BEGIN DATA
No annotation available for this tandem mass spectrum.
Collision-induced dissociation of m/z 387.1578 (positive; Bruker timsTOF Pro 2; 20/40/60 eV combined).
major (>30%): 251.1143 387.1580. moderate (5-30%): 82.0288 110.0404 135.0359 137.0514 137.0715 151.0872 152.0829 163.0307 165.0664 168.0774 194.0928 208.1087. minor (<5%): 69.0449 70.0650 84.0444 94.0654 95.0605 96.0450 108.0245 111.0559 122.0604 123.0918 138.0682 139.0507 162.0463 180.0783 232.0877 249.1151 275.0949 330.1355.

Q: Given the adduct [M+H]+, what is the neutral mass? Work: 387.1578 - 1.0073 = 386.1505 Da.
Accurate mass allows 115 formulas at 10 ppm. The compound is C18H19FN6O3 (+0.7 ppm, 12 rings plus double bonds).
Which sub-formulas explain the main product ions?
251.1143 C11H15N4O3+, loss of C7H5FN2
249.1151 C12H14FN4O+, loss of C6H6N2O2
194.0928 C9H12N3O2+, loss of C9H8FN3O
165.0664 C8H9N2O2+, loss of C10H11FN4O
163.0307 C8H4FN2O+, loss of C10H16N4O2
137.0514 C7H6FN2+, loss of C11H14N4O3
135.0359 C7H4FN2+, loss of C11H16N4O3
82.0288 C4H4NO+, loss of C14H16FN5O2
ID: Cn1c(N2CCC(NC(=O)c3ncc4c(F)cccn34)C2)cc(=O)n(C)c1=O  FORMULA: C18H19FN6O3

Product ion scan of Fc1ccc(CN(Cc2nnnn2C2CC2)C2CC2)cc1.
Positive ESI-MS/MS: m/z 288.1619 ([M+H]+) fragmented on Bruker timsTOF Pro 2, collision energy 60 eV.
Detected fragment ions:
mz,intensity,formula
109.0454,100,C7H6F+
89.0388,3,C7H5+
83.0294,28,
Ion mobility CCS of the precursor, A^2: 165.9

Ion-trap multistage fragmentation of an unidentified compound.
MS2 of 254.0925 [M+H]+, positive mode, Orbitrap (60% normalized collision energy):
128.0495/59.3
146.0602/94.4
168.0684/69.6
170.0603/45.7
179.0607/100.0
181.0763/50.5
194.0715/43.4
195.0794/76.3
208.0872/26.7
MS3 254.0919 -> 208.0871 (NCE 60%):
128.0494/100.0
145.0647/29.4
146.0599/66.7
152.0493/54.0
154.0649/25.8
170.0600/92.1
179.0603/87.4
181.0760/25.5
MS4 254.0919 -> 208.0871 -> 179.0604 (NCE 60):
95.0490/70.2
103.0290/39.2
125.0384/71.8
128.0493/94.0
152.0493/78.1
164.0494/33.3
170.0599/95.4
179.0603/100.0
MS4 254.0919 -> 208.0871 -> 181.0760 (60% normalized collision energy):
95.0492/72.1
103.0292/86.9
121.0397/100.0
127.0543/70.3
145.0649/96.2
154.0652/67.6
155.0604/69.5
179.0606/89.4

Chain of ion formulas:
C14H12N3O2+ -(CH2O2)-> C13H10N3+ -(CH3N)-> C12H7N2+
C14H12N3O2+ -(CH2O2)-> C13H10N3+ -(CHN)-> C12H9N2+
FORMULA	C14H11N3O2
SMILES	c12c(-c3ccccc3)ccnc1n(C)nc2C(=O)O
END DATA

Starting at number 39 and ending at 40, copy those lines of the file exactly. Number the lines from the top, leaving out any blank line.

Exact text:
152.0493/54.0
154.0649/25.8